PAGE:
Ding! My friend had texted and I texted back. A few texts led to a whole conversation and by the end of the conversation, I felt even more tense. But now I knew why my heart was pounding in my chest!

    There was this sense – in that moment - that I wasn’t safe. The fact that my phone was on, didn’t give me that solitary space I needed. I had this visceral sense, that at any moment, someone could intrude my space and disturb my chill-out day.

    But not only that, I noticed how the impulses to check social media and be in online contact with my friends didn’t let me attend to myself. The self, that I had neglected all week. The self, that needed attention and nourishment.

    I decided to turn off my phone. For 12 hours. This is what I learnt...

     

    Back to Books

     

    As soon as I had turned off my phone, like magic, my body started calming down. Moments later, I realised that I actually had no desire to be on Netflix. So I grabbed a book from my bookshelf and – feeling like back in the 70s – started reading.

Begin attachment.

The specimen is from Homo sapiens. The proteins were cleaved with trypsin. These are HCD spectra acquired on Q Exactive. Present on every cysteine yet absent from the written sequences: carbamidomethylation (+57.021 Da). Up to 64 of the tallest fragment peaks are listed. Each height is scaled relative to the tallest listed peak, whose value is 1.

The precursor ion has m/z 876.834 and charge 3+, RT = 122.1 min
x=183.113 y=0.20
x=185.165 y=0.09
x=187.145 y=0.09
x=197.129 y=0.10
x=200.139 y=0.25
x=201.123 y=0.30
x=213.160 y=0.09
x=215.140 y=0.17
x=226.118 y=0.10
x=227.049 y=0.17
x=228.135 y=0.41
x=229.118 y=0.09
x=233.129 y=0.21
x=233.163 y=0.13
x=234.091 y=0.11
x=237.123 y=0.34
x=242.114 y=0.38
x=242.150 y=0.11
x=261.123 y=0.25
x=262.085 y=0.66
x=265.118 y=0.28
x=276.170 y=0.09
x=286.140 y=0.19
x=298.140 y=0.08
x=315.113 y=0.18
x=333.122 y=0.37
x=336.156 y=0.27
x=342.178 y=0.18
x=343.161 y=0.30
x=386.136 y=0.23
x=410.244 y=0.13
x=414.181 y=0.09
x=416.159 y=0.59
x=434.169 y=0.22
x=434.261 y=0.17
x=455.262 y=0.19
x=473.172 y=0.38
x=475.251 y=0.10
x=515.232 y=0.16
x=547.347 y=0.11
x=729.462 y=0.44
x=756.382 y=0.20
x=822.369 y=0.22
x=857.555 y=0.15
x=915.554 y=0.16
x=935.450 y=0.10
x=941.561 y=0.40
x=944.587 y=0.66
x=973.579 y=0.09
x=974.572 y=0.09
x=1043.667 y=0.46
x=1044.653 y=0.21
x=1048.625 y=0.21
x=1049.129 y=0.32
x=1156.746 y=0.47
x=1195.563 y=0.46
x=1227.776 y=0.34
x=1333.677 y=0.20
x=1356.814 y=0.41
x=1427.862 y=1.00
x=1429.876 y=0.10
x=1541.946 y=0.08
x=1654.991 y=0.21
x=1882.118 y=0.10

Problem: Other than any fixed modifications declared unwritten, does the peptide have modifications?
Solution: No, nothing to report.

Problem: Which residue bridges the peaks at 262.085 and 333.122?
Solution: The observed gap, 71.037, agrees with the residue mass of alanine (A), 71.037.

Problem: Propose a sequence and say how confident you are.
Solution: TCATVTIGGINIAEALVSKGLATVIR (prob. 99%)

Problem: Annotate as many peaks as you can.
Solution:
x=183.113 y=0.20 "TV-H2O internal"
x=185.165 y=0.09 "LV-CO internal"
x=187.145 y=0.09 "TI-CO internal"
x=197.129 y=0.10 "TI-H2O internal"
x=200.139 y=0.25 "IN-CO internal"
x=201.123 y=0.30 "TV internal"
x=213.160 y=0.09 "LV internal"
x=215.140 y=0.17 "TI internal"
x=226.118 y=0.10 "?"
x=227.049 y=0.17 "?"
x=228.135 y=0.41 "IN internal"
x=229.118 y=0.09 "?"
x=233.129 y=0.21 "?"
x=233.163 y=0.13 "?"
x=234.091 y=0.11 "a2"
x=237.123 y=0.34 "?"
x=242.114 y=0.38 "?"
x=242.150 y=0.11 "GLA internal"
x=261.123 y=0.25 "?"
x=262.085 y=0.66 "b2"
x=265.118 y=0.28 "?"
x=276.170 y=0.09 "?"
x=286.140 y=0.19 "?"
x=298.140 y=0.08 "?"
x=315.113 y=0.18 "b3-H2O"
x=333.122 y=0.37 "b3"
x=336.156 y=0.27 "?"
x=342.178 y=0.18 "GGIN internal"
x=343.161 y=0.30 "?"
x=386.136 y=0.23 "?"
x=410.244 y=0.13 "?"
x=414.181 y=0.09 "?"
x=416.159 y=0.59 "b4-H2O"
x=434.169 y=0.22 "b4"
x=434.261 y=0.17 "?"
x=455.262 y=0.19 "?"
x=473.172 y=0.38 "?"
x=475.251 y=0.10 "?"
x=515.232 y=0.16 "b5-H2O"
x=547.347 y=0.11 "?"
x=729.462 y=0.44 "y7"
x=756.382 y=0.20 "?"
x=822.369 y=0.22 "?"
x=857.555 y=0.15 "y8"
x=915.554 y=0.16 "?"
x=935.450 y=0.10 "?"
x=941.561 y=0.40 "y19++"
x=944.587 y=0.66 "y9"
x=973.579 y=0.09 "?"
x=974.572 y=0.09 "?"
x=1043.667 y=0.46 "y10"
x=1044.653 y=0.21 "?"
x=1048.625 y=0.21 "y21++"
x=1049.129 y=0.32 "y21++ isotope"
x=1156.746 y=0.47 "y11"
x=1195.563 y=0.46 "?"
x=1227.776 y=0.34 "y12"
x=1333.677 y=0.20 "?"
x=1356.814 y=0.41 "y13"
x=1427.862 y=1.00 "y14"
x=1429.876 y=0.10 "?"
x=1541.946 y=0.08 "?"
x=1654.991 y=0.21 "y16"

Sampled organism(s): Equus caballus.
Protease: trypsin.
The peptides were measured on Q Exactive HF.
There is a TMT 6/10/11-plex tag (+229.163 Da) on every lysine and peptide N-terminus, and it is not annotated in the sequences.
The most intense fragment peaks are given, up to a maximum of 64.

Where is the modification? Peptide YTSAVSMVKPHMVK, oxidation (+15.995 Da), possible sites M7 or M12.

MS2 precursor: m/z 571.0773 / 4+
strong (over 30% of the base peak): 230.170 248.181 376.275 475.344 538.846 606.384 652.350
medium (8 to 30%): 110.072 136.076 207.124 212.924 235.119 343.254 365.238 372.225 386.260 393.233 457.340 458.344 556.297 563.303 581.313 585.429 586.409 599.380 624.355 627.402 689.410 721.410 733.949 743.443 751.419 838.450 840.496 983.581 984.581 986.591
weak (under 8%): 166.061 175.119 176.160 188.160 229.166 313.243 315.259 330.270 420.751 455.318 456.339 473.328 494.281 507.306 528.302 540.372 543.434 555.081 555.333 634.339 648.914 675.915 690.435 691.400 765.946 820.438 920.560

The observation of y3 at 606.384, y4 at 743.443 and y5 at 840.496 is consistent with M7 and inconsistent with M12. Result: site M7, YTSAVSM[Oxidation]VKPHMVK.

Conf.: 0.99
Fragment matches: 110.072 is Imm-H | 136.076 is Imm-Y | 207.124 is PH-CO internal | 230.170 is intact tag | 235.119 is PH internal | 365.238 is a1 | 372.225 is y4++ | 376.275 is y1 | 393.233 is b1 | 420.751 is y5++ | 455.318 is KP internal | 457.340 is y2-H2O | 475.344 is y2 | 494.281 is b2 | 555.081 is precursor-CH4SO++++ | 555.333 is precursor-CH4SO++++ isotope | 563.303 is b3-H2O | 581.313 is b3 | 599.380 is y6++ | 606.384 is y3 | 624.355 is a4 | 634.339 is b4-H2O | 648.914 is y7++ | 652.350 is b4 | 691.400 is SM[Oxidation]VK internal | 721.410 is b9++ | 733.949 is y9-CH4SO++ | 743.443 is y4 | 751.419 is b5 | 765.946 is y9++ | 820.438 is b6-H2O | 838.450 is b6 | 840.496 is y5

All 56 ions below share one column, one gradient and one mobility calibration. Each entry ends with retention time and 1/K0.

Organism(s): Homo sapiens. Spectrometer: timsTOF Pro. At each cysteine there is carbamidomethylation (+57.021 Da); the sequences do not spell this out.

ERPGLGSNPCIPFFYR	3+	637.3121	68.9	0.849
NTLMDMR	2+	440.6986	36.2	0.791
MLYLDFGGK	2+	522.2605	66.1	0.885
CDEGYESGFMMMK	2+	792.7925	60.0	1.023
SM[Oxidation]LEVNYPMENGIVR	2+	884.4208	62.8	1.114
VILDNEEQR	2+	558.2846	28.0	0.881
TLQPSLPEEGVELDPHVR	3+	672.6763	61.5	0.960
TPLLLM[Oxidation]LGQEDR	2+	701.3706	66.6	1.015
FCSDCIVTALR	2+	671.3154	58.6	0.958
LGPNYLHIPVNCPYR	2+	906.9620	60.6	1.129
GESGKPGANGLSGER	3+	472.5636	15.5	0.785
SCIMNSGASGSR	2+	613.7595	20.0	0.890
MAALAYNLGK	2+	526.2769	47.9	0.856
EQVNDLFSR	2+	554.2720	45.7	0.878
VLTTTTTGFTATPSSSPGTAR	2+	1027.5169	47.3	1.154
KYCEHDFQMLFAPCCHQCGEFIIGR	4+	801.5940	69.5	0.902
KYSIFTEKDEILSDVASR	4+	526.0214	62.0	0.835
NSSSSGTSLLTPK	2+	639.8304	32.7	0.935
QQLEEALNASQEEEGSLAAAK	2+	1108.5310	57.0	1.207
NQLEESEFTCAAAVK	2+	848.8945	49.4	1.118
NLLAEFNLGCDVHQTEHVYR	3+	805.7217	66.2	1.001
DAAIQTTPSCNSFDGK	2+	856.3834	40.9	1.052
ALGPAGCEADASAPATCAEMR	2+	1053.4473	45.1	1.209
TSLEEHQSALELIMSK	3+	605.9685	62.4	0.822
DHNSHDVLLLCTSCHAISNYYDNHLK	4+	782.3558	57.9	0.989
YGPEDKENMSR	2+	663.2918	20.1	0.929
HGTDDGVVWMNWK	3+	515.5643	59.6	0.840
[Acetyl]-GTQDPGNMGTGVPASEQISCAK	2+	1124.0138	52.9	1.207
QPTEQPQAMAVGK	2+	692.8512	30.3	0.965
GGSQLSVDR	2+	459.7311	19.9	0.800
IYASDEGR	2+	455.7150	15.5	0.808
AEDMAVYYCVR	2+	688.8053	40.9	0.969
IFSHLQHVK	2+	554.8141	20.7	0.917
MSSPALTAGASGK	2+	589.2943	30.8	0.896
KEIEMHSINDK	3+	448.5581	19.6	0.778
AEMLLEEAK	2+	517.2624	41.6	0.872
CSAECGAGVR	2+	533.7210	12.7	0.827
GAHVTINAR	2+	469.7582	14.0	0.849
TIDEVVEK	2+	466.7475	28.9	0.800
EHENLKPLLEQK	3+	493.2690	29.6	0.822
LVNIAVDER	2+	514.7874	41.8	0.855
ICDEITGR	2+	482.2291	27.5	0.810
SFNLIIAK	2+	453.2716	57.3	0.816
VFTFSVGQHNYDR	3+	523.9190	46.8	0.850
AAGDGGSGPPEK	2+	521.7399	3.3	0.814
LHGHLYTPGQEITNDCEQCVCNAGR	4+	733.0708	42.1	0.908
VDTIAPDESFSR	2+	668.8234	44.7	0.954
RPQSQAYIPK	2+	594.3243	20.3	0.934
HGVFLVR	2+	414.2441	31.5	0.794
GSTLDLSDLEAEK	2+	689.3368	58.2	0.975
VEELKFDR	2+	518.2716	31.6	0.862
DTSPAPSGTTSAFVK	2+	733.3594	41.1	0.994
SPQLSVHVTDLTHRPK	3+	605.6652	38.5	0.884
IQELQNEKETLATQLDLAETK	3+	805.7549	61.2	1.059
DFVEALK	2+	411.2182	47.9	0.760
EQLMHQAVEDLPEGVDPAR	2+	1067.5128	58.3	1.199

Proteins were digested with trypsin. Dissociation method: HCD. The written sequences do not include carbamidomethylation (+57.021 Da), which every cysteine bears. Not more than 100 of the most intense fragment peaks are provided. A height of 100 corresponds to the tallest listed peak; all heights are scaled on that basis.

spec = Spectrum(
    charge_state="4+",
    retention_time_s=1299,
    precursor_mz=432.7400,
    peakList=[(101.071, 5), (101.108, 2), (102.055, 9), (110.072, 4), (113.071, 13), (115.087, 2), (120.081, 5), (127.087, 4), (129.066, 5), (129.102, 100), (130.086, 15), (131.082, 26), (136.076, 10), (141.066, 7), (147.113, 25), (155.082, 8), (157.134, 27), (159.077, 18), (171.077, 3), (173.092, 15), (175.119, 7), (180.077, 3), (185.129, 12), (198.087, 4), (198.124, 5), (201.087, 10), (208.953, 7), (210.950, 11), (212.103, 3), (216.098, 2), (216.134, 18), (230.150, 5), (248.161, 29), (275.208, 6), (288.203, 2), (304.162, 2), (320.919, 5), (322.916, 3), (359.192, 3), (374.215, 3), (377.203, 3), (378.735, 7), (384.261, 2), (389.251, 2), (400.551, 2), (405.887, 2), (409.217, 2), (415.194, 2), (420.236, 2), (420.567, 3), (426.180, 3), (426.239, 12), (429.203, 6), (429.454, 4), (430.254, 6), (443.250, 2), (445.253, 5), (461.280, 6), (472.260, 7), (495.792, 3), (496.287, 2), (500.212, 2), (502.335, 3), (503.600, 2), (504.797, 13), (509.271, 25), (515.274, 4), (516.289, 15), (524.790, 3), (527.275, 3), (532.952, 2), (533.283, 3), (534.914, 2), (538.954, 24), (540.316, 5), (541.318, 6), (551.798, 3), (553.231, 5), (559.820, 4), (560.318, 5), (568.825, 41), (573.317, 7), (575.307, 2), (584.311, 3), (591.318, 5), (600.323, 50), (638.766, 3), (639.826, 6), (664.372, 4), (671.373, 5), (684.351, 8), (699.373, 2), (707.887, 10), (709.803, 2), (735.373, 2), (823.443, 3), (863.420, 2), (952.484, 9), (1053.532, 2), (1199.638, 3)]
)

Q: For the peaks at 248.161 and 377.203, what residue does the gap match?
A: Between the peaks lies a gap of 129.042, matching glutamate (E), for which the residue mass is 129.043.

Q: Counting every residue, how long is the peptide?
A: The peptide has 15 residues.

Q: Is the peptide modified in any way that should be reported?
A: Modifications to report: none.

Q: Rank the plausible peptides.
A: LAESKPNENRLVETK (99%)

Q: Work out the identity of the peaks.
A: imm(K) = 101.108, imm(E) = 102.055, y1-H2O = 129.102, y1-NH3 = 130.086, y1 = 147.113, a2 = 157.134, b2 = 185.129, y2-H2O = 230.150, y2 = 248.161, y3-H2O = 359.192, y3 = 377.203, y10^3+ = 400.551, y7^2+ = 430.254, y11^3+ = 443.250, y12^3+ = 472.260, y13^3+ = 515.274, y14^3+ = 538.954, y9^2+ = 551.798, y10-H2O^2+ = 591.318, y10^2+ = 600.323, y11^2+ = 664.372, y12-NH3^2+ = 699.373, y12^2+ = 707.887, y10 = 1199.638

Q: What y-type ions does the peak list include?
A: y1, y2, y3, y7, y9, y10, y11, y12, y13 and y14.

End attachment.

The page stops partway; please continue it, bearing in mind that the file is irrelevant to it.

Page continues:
I noticed the simple letters on the paper pages. Black and white. This simplicity felt soothing. Freeing. So I read for a while. As my body calmed down more and more, I looked outside and felt a pull to get out into nature.

     

    Find out more about our mindfulness retreat days, courses and workshops.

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    Dancing Bees

     

    Walking towards the park, I spotted a little bee dancing around a flower. I paused and watched it as a smile grew on my face. As I looked up, a woman came walking towards me, her gaze firmly glued onto her phone screen. I wondered whether she too had spotted a bee, as I continued walking.